The BVI regulators are continuing their focus on blockchain and digital assets and have established a working group to get up to speed with understanding digital assets and how best to regulate these assets.

Many BVI companies which held large portions of their worth in crypto assets may become unable to meet their liabilities as they fall due and fulfil the promises they made to investors (token purchasers and otherwise). When this happens, and consequent disputes arise, creditors, contributories and other interested parties will need to evaluate their options and the recourse available to them from a dispute resolution and insolvency perspective. Fortunately, the BVI has a robust and predictable legal regime that can assist such parties in enforcing rights they may have against the company, although this new asset class demands service-providers who truly understand the technology which underpins the operation of such assets to provide effective advice and services.

With respect to our selected vertical of blockchain, BVI vehicles' involvement in blockchain are typically as crypto funds, funds investing in blockchain projects, token issuers in the context of STOs or ICOs, joint-venture vehicles developing blockchain projects and as intellectual property-holding vehicles. There are no legacy players as such, as this is a relatively new industry.

The financial services sector in the BVI is regulated by the FSC. The FSC receives its supervisory powers from the Financial Services Act (FSCA). In summary, the regulatory laws provide for a licensing process whereby entities and individuals conducting regulated activity are required to obtain a licence or be registered with the FSC to conduct the regulated activities.

The supervisory oversight of the FSC includes both desk-based supervision and on-site inspection. The FSC also has supervisory oversight over the anti-money laundering practices of entities within scope of the BVI anti-money laundering regime.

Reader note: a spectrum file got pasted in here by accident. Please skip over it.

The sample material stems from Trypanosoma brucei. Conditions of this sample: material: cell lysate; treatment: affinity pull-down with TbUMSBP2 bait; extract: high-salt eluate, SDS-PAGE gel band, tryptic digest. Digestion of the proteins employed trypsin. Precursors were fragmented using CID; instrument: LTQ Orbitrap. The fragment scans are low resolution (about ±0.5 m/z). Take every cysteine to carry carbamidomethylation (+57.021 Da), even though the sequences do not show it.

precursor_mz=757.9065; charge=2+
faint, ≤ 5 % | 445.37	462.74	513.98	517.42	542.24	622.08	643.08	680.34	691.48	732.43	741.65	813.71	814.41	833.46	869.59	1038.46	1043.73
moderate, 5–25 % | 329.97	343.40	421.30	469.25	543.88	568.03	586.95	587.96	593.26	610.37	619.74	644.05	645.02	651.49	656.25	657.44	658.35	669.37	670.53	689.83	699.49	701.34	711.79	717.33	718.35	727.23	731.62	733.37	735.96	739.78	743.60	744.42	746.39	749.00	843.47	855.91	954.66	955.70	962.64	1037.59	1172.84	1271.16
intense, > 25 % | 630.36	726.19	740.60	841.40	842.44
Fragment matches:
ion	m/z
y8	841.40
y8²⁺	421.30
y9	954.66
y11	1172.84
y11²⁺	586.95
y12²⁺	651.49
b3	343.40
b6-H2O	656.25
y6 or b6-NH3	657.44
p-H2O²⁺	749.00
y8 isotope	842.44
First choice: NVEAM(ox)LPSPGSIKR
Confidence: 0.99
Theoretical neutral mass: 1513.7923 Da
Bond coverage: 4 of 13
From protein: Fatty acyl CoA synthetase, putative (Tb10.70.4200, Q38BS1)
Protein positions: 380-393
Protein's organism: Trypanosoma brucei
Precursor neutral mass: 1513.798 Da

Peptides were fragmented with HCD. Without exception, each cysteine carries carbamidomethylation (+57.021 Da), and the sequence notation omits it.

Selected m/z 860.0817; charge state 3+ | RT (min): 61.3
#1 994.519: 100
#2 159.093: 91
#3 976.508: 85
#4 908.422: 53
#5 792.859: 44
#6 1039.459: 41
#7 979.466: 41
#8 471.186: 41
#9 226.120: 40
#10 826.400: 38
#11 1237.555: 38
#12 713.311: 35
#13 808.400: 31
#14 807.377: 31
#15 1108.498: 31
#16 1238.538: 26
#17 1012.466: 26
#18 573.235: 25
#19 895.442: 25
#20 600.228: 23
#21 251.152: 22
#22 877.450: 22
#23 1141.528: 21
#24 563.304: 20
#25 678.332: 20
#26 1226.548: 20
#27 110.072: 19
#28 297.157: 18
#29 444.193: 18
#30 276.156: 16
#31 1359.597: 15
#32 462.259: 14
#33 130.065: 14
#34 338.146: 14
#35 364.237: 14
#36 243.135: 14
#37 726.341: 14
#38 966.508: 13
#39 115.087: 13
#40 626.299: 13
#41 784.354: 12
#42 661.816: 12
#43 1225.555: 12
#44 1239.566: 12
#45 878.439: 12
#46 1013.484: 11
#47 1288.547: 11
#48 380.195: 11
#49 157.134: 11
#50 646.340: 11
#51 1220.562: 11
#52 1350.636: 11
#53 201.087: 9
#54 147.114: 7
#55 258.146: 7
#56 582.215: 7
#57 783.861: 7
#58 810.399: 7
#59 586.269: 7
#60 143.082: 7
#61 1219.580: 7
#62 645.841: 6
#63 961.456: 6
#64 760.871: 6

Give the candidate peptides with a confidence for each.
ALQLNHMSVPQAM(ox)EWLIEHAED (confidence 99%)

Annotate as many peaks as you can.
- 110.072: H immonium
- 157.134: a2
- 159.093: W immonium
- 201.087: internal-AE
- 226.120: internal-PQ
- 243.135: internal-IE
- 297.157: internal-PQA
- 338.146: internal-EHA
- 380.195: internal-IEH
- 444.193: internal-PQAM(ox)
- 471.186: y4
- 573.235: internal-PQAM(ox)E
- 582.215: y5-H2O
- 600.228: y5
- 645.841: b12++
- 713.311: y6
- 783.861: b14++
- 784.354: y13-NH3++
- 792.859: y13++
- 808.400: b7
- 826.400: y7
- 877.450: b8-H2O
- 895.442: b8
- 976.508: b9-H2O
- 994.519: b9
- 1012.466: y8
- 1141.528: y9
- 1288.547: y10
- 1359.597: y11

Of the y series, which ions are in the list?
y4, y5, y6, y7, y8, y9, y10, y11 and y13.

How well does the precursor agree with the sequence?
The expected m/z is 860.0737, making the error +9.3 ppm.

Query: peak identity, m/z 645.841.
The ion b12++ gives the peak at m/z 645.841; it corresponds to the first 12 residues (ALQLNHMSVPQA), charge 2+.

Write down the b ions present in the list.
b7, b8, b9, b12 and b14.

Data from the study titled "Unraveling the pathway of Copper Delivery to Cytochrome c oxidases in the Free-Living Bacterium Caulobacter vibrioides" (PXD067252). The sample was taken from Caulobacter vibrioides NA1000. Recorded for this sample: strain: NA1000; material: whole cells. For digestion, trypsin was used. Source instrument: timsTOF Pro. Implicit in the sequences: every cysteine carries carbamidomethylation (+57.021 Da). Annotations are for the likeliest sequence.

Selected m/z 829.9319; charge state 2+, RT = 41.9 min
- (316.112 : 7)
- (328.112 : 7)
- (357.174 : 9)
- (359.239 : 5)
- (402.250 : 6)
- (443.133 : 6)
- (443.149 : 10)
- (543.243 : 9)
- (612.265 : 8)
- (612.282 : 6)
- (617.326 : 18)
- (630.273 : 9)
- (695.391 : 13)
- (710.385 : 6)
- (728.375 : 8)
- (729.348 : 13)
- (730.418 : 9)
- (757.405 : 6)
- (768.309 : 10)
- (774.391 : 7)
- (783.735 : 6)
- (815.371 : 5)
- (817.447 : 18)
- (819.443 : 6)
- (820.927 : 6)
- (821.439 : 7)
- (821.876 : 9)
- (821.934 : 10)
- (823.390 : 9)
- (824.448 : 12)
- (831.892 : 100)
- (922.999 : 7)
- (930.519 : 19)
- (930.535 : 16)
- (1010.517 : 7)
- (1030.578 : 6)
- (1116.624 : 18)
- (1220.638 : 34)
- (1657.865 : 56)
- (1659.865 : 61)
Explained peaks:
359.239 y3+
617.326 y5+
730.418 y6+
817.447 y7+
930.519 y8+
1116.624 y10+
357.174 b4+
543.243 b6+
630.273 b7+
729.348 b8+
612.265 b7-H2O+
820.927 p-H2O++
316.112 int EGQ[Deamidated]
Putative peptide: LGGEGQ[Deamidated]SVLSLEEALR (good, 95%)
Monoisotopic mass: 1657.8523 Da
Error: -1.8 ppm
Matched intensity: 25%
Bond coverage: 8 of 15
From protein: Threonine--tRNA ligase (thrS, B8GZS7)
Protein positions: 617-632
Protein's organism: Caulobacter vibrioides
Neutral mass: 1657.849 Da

There are a number of legislative obligations that are required to be considered alongside the regulatory laws – these include the beneficial ownership regime (privately filed) and automatic exchange of information.

The BVI does not currently have legislation or regulation specific to digital assets, payments and products such as digital currencies, blockchain-based tokens and blockchain coins per se (together, digital assets). However, as mentioned above in 2.1 Predominant Business Models, a recent amendment to the FMSA makes it clear that transmission services conducted in the BVI or using a BVI entity and involving digital currency now also falls to be regulated under the FMSA as a money transmission service.

The FSC does not differentiate between FinTech participants and legacy participants. The FSC's licensing structure applicability centres on the activities conducted by the participant. A FinTech participant shall fall within the authority's regulatory scope if it conducts a licensed activity.

BVI does not have a regulatory sandbox.

The FSC regulates the financial services industry in the BVI. Its functions include responsibility for the regulation, supervision and monitoring of financial services licensees, the enforcement of financial services laws, the monitoring of licensees' compliance with anti-money laundering laws, the issuance of guidance to licensees, and the issuance of advisories to licensees and the public. As a financial services regulator, it also performs a co-operative function in facilitating requests for regulator-to-regulator assistance.